How To: Schmooze a Professor

Networking is v important, folks!
Networking is v important, folks! By Sarah E Amanullah

Now that recruitment for finance internships is far, far behind us, it’s time for the rest of us to get cracking on finding some sort of summer activity that looks great on our resume. The real stumbling block, though, in applying for these sorts of positions is that the jobs that would make you look most employable are the ones that are for the dreaded letter of recommendation. Asking for a rec letter is intimidating, but it doesn’t have to be. With our easy guide, you’ll be an expert at putting together application with stellar rec letters.

Go to office hours: We cannot stress this enough. You will regret that extra hour of sleep that you nagged when your professor sidesteps you in your hour of need. Get to know the person you’re asking to write your rec letter outside of class! Professors and TFs want people to be interested in what they’re teaching you and they are more likely to do this favor for you if they actually recognize you.

Ask in advance: Don’t wait until the last minute to ask this of someone. No one likes to be asked to do important work with no prior warning, and it’s tough to think of nice things to say about someone when you have to write a letter if you’re thinking about all the other important work you should be doing with this time you did not allot for writing.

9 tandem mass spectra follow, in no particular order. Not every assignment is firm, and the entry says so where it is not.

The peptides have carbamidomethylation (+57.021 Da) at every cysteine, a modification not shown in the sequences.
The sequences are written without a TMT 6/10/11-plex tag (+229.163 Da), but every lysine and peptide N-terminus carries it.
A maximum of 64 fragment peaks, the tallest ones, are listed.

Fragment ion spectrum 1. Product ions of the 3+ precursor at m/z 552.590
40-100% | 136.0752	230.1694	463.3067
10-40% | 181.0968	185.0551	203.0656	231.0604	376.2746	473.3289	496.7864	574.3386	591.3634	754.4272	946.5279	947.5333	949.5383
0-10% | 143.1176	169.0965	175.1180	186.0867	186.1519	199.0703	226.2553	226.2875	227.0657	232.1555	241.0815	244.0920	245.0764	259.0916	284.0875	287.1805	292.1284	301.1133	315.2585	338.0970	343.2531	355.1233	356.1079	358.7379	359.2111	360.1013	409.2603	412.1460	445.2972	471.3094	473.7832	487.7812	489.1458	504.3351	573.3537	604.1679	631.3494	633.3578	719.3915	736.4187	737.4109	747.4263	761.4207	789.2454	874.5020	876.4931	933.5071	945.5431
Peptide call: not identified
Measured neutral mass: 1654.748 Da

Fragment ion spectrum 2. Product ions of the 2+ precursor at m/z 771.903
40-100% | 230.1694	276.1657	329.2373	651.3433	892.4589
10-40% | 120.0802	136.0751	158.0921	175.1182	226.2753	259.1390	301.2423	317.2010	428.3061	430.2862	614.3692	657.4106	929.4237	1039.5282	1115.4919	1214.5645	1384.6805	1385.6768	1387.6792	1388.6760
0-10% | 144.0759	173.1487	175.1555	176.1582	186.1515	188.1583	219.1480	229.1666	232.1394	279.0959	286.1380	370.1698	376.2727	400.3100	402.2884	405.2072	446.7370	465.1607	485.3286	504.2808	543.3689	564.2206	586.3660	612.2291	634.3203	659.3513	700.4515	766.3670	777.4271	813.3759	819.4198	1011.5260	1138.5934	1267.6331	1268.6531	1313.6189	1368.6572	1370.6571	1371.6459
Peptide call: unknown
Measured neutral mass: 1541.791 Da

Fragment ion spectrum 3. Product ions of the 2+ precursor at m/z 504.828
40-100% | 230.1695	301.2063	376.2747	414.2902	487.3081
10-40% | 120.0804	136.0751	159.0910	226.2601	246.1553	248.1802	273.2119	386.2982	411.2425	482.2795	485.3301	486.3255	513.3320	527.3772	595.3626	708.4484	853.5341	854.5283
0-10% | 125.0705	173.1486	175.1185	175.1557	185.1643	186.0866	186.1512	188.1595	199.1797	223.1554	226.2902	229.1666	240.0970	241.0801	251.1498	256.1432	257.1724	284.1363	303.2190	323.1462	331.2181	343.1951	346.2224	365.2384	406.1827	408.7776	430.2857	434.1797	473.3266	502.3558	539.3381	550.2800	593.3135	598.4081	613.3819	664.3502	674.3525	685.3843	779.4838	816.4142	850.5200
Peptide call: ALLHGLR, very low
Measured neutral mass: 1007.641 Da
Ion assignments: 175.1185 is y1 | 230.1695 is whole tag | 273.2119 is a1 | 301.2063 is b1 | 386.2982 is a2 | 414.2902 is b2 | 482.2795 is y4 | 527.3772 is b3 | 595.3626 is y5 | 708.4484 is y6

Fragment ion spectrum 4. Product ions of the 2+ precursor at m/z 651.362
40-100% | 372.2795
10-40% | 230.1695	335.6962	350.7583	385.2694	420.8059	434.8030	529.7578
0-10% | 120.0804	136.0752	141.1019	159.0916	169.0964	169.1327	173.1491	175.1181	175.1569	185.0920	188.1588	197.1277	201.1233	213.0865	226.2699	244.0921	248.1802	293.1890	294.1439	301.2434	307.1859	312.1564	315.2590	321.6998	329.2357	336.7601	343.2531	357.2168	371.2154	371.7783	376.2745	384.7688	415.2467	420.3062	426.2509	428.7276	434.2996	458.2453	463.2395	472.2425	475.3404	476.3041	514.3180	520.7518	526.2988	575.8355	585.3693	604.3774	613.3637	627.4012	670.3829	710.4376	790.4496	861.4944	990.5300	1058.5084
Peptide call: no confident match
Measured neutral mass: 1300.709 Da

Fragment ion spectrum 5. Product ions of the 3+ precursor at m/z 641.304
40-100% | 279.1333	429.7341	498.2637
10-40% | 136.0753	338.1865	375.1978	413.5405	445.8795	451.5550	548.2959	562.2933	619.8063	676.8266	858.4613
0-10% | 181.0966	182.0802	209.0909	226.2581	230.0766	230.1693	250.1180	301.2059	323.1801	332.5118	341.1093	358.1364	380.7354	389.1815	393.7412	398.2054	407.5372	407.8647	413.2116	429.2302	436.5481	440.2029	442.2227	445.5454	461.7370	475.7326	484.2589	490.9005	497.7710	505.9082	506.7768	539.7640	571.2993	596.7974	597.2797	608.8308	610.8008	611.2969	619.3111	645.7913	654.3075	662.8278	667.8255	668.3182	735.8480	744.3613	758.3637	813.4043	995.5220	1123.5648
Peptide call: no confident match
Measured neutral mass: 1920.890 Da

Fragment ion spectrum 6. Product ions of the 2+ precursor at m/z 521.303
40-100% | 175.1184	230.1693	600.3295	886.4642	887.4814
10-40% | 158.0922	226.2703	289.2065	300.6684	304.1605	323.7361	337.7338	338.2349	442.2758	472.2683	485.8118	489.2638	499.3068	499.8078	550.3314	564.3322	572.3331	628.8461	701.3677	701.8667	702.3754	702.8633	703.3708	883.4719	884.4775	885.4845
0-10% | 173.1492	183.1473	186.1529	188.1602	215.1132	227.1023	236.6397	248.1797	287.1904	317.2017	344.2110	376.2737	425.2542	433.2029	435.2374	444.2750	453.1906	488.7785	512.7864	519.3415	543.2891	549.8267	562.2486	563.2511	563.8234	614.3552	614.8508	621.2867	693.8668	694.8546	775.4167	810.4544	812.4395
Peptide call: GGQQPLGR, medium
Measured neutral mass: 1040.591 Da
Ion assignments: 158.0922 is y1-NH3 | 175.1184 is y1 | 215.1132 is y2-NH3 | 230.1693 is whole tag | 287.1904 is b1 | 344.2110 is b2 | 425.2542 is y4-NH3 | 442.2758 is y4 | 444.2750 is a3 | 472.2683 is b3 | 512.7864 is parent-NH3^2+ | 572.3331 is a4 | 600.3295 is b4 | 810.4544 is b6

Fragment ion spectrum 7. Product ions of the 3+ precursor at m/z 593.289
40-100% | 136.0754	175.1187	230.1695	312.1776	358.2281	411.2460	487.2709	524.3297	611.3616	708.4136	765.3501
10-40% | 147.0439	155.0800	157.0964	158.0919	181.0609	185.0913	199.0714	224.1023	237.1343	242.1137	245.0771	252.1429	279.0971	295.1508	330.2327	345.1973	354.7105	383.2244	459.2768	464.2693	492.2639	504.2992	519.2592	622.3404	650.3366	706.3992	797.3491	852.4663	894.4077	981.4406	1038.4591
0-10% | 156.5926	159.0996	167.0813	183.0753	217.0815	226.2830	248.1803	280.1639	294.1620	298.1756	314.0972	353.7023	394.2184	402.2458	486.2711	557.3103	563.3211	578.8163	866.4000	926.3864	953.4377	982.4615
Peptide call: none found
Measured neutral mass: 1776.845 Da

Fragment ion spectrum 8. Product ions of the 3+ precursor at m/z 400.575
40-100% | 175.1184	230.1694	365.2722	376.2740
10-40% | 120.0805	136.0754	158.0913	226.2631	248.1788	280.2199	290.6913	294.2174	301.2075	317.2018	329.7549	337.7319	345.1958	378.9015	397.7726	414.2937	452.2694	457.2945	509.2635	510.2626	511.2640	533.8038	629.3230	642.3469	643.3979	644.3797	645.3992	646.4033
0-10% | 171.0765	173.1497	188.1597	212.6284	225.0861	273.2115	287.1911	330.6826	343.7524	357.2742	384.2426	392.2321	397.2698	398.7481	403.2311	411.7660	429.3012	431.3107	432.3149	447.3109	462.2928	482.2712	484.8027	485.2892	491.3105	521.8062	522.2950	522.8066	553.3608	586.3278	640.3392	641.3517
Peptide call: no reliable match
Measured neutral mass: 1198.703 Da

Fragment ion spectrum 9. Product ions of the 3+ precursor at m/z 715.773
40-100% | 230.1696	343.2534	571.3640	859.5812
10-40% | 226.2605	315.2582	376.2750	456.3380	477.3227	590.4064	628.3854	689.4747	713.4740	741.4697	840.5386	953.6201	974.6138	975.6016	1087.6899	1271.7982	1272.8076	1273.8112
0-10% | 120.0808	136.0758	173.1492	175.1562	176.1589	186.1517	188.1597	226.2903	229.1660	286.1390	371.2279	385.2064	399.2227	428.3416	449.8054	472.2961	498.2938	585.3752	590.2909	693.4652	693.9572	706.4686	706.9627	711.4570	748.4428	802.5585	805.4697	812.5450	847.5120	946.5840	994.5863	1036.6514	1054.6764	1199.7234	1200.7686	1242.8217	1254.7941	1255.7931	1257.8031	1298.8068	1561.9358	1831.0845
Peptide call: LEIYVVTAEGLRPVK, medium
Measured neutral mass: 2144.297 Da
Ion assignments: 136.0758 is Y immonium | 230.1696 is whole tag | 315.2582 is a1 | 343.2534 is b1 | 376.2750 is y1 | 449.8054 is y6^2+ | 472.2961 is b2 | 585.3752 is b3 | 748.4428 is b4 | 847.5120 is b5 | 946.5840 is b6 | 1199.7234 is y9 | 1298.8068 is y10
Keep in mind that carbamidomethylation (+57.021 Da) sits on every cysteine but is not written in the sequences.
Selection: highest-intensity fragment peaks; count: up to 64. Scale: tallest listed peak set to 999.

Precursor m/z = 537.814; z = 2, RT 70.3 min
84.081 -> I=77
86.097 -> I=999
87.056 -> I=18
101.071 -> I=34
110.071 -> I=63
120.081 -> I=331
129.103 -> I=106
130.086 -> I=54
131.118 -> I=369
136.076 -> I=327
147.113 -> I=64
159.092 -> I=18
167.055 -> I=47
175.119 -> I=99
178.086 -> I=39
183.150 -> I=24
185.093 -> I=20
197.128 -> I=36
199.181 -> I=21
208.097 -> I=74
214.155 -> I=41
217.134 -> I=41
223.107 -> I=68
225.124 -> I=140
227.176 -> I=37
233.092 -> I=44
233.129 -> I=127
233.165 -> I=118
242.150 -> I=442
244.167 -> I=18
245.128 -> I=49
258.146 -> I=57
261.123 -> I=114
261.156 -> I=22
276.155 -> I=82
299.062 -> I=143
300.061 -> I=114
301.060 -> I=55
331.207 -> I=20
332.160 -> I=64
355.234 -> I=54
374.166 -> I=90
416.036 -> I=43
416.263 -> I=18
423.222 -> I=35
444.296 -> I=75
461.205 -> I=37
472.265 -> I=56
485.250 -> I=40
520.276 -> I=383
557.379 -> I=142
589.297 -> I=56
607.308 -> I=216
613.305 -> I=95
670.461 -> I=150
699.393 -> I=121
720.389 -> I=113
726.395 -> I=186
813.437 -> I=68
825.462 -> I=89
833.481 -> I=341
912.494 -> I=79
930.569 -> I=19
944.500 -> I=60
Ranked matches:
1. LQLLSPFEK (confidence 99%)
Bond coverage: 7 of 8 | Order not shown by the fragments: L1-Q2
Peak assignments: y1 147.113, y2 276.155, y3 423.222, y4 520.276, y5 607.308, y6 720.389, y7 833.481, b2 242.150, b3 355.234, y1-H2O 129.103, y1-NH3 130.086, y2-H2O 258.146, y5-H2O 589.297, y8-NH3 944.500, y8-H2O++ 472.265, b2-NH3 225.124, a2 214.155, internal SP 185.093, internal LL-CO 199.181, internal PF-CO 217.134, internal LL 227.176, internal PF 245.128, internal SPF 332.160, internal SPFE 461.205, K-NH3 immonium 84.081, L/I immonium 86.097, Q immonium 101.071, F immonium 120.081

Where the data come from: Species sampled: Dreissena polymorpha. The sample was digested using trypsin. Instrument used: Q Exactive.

Say thank you: This is the most important step! You absolutely need to thank the person who wrote your rec letter, either with a heartfelt email or maybe even a handwritten card.

Follow up: Let your savior know how the rest of the application process went. You don't want to make them feel like you only cared about them for the one second they were helpful to you. If you get the job, thank them (again) for being instrumental in your success.. If not, tell them anyway, and fill them in on your alternative plans.

And there you have it. Follow these steps and you should be fine. If the application is due soon, there’s always the fallback email with the subject line “HELP” sent to your academic adviser at 2 a.m., because at least you can count on one person on this campus to be at that ungodly hour.*

*do not try this at home, kids.

Student JobsAcademicsFlyby BlogSummerFlyby CampusFlyby Front

Harvard Today

The latest in your inbox.

Sign Up

Follow Flyby online.